INDIANAPOLIS — Word is that the traditional command, "Gentlemen, start your engines!" will not be given today at the Indianapolis Motor Speedway.
Instead, the Andrettis will leap out of their cars and announce to the rest of the field for the 500-mile race, "Come out with your hands up! We've got you surrounded."
If you're looking for an Andretti today, you won't have to look far. In this 75th running of the Indianapolis 500, four of them will be driving together for the first--and possibly only--time.
And in what seems to many altogether fitting, they will start in descending order of age. Mario, the patriarch, is outside in the front row; oldest son Michael is in the middle of the second; nephew John, slightly younger than Michael, is inside in the third; and rookie son Jeff is in the middle of the fourth.
"That's one time I wished I was the oldest," Jeff said.
If there is strength in numbers, then it would seem the Andrettis are in great shape. But that doesn't take into account Andretti luck on this track. Despite the prominence the family has gained in all kinds of racing, in 36 starts here by drivers named Andretti--26 by Mario--there has been only one victory, by Mario in 1969. "We'd have to fill the field to change our luck," John Andretti joked. "We'd have to adopt some racers."
Each of the four, however, understands the significance of the occasion, and nobody appreciates it more than Mario Andretti, who at 51 has had lots more time to assimilate the tradition that goes with the place and the race.
"It is special--I don't know any other way to define this--with the four of us being in the race in the same year," Mario said. "I know for certain that this is never going to happen to our family again. This is the one year. There are many things that I am sure are going to change, so we're really going to savor it and enjoy it, and I know for the rest of our lives we're going to be talking about this."
Having said just moments before that he hoped to drive for at least two more years after this season, Mario apparently confirmed one of the worst-kept secrets in racing--that Michael is off to Formula One next year. Michael coyly continues to refer to that as a possibility.
Continued Mario: "I was very upset in qualifying because my car wouldn't go any faster . . . and then all of a sudden, here's Mike, Jeff, John, they're all in the show. What have I got to be upset about?"
If each understands the special family circumstances of this race, though, nobody is planning to move aside for father, son, uncle, nephew or cousin.
"When we're out there, we're all for ourselves," Michael said. "And then the family comes next."
Mario agreed but suggested that, at his advancing age, his second victory took precedence over any relative's first.
"Michael, in my opinion, has a lot of time," Mario said. "And so does John."
John's idea, though, was considerably different. "I think all (the rest) of us should get a win before (Mario) gets No. 2," he said.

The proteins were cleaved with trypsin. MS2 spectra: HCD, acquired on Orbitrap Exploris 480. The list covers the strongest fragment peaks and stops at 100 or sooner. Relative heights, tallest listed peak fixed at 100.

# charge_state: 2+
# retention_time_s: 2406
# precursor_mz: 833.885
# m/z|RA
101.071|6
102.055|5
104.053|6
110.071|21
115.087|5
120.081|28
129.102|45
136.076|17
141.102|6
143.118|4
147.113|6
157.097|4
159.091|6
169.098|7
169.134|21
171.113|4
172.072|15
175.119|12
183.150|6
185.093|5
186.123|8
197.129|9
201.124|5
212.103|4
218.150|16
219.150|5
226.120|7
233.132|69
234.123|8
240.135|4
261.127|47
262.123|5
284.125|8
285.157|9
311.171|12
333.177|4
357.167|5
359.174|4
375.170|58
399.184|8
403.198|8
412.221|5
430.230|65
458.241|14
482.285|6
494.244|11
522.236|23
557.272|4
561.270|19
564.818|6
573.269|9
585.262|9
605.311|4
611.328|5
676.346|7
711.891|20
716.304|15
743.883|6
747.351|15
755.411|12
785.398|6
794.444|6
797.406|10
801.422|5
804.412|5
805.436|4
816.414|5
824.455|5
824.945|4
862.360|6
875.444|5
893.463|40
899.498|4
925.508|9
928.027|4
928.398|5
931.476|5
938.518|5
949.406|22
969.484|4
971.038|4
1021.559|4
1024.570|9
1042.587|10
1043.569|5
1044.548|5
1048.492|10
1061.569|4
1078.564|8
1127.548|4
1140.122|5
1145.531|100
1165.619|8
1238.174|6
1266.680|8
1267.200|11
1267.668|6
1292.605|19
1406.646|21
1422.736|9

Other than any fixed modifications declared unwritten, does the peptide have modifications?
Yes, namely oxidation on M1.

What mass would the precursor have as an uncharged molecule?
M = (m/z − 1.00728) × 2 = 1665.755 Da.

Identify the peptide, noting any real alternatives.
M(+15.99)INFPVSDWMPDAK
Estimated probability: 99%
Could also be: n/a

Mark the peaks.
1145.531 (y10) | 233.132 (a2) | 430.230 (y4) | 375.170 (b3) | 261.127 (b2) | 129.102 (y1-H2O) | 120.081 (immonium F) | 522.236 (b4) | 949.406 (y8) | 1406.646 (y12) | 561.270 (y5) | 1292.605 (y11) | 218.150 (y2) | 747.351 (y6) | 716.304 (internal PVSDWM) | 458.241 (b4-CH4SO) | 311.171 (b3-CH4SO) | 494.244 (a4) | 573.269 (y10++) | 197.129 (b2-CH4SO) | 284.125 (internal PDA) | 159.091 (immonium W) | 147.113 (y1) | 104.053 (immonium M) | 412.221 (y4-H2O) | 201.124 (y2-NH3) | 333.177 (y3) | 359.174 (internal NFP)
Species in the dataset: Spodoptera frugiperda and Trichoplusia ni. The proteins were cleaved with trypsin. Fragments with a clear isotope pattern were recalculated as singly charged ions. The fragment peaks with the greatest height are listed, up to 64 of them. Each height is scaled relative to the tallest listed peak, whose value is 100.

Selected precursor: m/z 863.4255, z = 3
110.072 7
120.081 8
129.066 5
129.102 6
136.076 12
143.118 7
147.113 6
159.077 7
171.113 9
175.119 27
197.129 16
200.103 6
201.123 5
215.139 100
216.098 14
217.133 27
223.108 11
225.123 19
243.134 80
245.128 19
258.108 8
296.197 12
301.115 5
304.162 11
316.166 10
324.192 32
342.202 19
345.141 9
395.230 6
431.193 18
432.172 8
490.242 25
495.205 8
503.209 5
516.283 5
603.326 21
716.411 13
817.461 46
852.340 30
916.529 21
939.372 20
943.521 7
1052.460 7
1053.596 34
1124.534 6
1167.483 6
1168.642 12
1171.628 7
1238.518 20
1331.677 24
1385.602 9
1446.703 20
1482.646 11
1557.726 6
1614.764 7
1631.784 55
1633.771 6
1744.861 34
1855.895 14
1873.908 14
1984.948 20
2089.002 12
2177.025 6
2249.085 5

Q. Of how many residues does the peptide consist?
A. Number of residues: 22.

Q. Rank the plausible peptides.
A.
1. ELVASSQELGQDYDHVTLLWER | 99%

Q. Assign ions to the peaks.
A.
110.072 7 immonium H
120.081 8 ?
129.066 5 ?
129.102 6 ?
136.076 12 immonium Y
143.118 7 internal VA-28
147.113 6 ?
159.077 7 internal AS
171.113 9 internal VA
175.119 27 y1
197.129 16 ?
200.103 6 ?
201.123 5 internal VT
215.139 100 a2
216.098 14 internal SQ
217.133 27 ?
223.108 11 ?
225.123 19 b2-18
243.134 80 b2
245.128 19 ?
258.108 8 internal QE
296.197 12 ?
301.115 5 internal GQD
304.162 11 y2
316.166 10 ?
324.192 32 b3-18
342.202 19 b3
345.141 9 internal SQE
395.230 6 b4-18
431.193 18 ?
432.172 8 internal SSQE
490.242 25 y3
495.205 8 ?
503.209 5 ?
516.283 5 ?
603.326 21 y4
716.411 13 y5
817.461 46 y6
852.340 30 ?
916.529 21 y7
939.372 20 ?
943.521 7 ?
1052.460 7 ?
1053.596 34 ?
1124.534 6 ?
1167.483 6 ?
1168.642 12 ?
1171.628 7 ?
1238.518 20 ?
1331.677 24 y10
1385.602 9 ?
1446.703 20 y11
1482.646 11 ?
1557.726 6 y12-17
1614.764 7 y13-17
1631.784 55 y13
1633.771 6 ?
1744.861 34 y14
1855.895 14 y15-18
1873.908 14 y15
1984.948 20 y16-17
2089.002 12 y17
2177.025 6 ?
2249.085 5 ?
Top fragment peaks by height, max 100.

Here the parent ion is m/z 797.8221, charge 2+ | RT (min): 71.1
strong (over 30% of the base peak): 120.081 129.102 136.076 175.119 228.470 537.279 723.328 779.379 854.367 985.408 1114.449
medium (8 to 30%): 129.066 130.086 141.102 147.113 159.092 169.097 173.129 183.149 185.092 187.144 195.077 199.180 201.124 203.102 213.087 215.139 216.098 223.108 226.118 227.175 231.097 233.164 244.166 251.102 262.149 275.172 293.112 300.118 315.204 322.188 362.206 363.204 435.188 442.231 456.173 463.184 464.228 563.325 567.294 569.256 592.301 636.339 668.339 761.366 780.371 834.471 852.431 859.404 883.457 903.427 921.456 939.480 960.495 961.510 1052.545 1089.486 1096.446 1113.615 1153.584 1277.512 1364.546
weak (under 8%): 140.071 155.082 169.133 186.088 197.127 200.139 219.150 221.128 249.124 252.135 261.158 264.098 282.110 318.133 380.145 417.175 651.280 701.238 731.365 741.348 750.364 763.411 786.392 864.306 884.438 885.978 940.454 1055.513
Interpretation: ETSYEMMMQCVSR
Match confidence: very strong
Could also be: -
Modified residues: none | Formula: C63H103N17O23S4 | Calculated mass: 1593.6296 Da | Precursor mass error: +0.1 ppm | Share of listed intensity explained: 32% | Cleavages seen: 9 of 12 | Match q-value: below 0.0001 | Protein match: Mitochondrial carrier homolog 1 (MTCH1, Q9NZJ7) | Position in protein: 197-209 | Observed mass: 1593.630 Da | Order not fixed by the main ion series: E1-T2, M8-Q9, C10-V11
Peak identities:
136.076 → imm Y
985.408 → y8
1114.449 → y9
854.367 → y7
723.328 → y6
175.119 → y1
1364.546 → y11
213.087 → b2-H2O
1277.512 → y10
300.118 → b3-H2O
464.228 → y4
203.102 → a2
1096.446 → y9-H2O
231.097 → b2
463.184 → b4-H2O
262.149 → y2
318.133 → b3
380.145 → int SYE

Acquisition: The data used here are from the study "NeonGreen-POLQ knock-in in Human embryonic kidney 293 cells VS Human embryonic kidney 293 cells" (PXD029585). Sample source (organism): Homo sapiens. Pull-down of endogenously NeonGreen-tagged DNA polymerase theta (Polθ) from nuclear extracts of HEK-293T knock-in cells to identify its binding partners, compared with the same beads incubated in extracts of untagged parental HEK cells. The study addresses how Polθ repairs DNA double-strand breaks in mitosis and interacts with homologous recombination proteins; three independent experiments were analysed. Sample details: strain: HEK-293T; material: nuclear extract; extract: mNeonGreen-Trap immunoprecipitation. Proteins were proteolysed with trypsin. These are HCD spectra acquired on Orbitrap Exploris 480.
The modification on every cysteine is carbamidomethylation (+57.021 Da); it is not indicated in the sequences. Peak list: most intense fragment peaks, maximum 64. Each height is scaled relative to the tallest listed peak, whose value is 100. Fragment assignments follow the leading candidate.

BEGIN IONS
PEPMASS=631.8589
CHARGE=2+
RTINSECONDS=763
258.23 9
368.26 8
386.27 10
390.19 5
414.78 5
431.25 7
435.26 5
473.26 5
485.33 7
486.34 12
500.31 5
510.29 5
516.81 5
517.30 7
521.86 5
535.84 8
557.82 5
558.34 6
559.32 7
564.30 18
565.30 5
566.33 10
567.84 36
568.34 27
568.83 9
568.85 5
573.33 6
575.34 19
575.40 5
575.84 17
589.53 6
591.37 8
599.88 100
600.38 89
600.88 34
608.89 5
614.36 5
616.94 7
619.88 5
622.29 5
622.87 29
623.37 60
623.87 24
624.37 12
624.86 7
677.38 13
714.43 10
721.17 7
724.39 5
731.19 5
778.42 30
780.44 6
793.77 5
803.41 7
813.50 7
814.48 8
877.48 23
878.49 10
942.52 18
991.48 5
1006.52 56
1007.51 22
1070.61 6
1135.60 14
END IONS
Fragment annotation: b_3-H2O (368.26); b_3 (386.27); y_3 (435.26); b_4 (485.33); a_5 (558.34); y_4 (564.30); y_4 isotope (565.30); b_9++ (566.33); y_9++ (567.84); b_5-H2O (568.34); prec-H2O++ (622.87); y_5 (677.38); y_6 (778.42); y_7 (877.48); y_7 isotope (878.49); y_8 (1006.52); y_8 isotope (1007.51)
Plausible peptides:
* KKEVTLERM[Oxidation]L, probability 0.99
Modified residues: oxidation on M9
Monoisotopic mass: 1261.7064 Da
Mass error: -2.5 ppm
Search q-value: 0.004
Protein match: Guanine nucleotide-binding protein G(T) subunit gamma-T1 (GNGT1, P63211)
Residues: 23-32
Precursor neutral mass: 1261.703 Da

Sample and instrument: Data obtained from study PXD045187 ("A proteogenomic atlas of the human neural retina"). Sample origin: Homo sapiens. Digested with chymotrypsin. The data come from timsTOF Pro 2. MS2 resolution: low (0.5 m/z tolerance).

Jeff, as a rookie, doesn't talk so much about winning the race as he does finishing it, preferably as the top rookie.
Although he's a rookie here, he is a veteran racer and can appreciate the prize at stake. "It's got to be exhilarating to win this race," John said. "'It's the greatest race in the world."
Right, Mario said.
"I just hope these kids all get a chance to cross that finish line and get the checkered flag," Mario said. "It's a feeling like you can't believe."
It's also a feeling he would like to experience again soon, and he doesn't believe age is a deterrent.
"I don't feel any different," Mario said. "Physically, I feel good. From every aspect, if the car's working under me, I can drive as hard as I've ever driven. If it doesn't work, it doesn't work, and I will not push it and hang myself on the wall. I'd like to retire from this business and enjoy life afterward."
And when he does retire, he may not be seen much around race tracks.
"I'm a lousy spectator," he said. "I'll tell you a little story. I got in a fight in Atlanta. During the (Sports Car Club of America) national runoffs (several years ago), Michael and Michael Rowe were fighting for the lead and banging wheels right to the last lap.
"Michael was just as much to blame as the other guy, but I could only see what Michael Rowe was doing to Mike. I almost got into fisticuffs. (Michael) said, 'Dad, you're embarrassing me.'
"Then there was another time we were down in West Palm (Beach) and Michael and these guys were racing (in the rain). During the race there was a downpour, and I know how those Florida monsoons can be, so I'm visualizing cars spinning all over the place and I'm going out to the starters saying, 'Murderers! Stop the race!' And the guy says, 'Shut up, you idiot, he's leading.' "
As for his difficulties in winning here, Mario Andretti said: "I don't think I lost any that I could have won that were my fault. I've made mistakes, no question, but mistakes that cost me the race--that has not been the case. I've led just about 500 laps here, and there are guys that have won four times, like A.J. (Foyt) and only led about 20 laps more than I did. I've been competitive enough, but obviously I didn't lead the right ones. But I've been competitive and I've had the opportunity. If the car breaks. . . ."
All of which indicates that if luck is hereditary, four Andrettis might not be enough.